DESCRIPTION (provided by applicant): Obtaining a precise understanding of the mechanism(s) by which endogenous neuromodulators such as dopamine (DA) regulate glutamergic excitatory transmission could lead to better for patients afflicted with epilepsy, Parkinson's Disease, schizophrenia, and drug addiction. Activation of the D1 dopamine receptor subtype, in particular, modulates glutamate-induced neuronal excitability in frontal cortex, hippocampus and neostriatum. Little is known about molecular mechanism(s) by which D1 receptor signaling modulates excitatory transmission. We recently identified a single transmembrane protein designated Calcyon which interacts with D1 DA receptors and localizes to vesicles in dendritic spines. Via interaction with Calcyon, D1 receptors stimulate release of Ca++ from internal stores (Ca++i) in an activity-dependent manner in heterologous expression system. A similar activity-dependent, D1 receptor agonist stimulated response is detectable by Fura-2 Ca++ imaging of primary cultures of cortical and hippocampal neurons. Our overarching hypothesis is that Calcyon enhances D1 receptor signaling through Gq/11 by serving as a link connecting D1 receptors to IP3 regulated Ca++ stores. We will determine how D1 DA receptor signaling through Gq/11 is primed, and how Calcyon enhances D1 receptor-mediated IP3 signaling. Using Ca++ imaging and peptides to block the D1 receptor:Calcyon interaction, we will determine if Calcyon is required for D1 agonist stimulated Ca++i release in dendritic spines. We propose to identify other GPCRs and accessory proteins that interact with Calcyon by yeast two-hybrid and phage display screens. We will determine how these proteins are involved in regulating release of Ca++ from vesicular stores. The results of this research should provide insight into clinical strategies to selectively boost or dampen D1 receptor mediated neuromodulation of excitatory transmission.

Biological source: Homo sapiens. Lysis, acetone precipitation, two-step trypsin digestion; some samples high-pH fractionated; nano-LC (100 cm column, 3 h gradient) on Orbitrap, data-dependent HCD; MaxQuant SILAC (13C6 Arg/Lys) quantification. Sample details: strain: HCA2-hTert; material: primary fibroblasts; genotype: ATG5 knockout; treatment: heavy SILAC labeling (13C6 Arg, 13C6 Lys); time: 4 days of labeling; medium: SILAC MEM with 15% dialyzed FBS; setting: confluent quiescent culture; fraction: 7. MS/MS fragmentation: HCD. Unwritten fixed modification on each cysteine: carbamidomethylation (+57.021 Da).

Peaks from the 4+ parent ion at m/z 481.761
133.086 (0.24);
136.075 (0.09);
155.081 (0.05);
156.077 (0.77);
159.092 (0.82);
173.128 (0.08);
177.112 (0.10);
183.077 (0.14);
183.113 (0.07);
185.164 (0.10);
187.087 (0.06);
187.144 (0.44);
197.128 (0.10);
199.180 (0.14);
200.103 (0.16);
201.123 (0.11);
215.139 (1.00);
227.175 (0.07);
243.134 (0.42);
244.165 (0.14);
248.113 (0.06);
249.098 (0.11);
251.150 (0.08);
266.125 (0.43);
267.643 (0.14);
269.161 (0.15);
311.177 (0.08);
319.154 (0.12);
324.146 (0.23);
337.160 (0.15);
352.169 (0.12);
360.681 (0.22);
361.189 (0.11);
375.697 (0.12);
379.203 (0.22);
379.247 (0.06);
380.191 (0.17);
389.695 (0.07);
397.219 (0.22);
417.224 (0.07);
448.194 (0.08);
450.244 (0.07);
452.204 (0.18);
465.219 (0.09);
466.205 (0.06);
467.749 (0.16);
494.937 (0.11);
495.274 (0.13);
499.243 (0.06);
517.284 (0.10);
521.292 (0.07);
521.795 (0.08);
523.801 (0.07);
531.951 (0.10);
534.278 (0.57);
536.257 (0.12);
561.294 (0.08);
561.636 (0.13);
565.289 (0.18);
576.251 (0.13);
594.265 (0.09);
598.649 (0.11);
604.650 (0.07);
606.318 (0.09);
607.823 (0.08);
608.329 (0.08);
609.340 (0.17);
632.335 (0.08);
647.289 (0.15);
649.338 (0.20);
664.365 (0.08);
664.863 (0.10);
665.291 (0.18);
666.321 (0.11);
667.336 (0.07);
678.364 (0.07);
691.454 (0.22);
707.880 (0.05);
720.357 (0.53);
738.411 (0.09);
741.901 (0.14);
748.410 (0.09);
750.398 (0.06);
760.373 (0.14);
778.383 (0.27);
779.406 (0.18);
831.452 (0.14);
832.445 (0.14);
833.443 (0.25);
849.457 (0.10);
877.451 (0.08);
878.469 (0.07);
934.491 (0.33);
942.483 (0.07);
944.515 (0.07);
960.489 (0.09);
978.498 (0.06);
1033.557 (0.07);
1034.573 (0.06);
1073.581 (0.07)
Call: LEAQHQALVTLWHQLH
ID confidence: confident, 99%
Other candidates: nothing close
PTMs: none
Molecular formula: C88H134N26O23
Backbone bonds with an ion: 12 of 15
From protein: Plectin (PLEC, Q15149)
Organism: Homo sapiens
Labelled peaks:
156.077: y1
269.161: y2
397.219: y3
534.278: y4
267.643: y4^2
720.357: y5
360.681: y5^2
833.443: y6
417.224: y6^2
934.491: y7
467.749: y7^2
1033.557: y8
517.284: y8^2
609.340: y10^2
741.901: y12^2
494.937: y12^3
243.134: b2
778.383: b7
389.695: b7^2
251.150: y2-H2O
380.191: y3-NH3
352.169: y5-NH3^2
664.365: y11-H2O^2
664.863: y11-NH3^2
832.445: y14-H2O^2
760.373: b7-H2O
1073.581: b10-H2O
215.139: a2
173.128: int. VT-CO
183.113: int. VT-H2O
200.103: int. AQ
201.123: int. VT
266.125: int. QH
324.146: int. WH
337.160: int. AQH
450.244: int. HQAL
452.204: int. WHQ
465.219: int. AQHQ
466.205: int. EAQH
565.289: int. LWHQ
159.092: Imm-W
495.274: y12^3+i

|Effective start/end date||4/1/01 → 3/31/06|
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